Bassist specialising in rock, alternative, pop, indie, blues and other genres that are not jazz or classical. Proficient an experienced with coming up with a part or arrangement that works for your project, but equally able to recreate and 'humanise' your pre-programmed samples or midi arrangements. Fluent in over 17 dialects of fuzz bass.
I have wide and varied tastes, but my strengths as a bassist are to bring feel, solid timing, character and structure to a song. I come from the school of the bass being solid, and blending well between the rhythm and the melodic elements of the arrangement.
Willing to play/try/do anything to make the track sound 'right', whether that is a simple country bounce, basic punk down-picking, a melodic and far-ranging 60s-inspired bass line, or anything else.
I work from my home recording setup, with great preamps, mics, solid converters, and excellent bass equipment. (I am happy to talk tech and studio spec with those that want to get into it). My setup allows me to have a fast turnaround, as well as sonic flexibility if clients want the sound or feel to be changed.
I love collaborating with people and finding a way to translate their vision into something concrete,and coming up with a part or arrangement that suits the project you have.
Tell me about your project and how I can help, through the 'Contact' button above.
Would love to hear from you. Click the contact button above to get in touch.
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Interview with Gideon K
Q: What other musicians or music production professionals inspire you?
A: Peter Hook, Eric Avery, Kim Deal, Martyn P Casey, Nick Oliveri, Carlos Dengler, Krist Novoselic,
Q: What do you like most about your job?
A: Collaborating with people and using skill, instinct, conversation, and experimentation to help bring someone's vision to life.
Q: How would you describe your style?
A: Solid, groovy, muscular, unassuming, girthy.
Q: What do you bring to a song?
A: A sense of feel and honing in on what the artist, writer, and producer are trying to achieve so that I can add to it.
Q: Describe the most common type of work you do for your clients.
A: Write, arrange and record electric bass parts for songs.
Q: Analog or digital and why?
A: Both have their strengths and weaknesses. My personal workflow is Bass > DI (one signal to converters, one signal back out) > Pedals (if needed) > Amp > Mic(s) > Mic Preamp > Converters. I won't use digital processing for the bass tracks I send unless specifically asked to, because the mix engineer is better placed to make those decisions when the bass is heard in the context of the other instruments and sounds. Most of the tone-shaping I do is in how I play the bass - using fingers vs pick, what type of pickup, what type of strings, what kind of gain and eq are on the amp etc. I will provide additional suggestions and tonal options that I think could work. For my part it is mostly analog, but the digital conversion in my setup is solid and works very well.
Q: What's your 'promise' to your clients?
A: That my first priority will be in trying to achieve what YOU want for the track, and to realise YOUR vision for the project. Making music as an intense, emotional, and sensitive process so it is important that the artist's ideas and intentions are honoured and respected. It's my job to help you go after the sound in your head first, not mine.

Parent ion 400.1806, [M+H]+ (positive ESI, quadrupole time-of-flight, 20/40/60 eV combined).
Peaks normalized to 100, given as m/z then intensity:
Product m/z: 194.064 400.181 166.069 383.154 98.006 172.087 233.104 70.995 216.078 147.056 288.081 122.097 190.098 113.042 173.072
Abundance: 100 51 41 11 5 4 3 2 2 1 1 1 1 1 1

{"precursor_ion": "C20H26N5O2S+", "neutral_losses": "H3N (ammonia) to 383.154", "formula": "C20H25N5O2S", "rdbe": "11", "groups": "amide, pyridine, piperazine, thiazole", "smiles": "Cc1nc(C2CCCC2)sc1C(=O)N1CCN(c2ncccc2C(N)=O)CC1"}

Q: What was your career path? How long have you been doing this?
A: I started out like many bassists by playing guitar. I picked up the bass because no one else did or would, and kept going because I found it more interesting and liberating than guitar. I have been playing bass in bands and on recordings for over 15 years.
Q: Which artist would you like to work with and why?
A: Anyone interested in pushing their own boundaries and trying to break into new ground aesthetically, emotionally, or any other way. Genre unimportant.
Q: Can you share one music production tip?
A: Playing in time and with the groove, and knowing when not to play, are the two most important things I try to keep in mind musically. If it sounds and feels good, and makes you smile, then you are probably on the right track.
Q: What's your strongest skill?
A: Arrangement and feel, seeing the instruments and parts as a cohesive piece, and using the bass to fit seamlessly with the rest of the production - from note choices, sustain, how hard or soft to play, what type of strings or instrument to use, and of course what kind of tone. I play my bass parts with the rest of the production in mind so that it does exactly the job it needs to do.
Q: Tell us about your studio setup.
A: This past year I have stripped back a lot of clutter. I am currently using a Fender Precision Bass clean and direct into my soundcard to allow for the quickest turnaround of ideas as well as absolute tonal consistency, and then processing or reamping my parts once the arrangement is finalised. If the arrangement doesn't work then it doesn't matter how good the bass sounds.
Q: What's the biggest misconception about what you do?
A: That bass parts are somehow more simple to arrange and record than guitars, or that a guitarist filling in on the bass will be able to bring the same sort of feel and understanding to the bottom end of the track.
Q: What questions do you ask prospective clients?
A: Most important: What is your vision for the project and what are you looking for a musician like myself to bring to the table? What is the nature of your project? Is it a single track, or part of larger project or body of work? Lastly (but importantly), what are the technical specifications you are working to? What bit depth and sample rate would you like the files delivered in?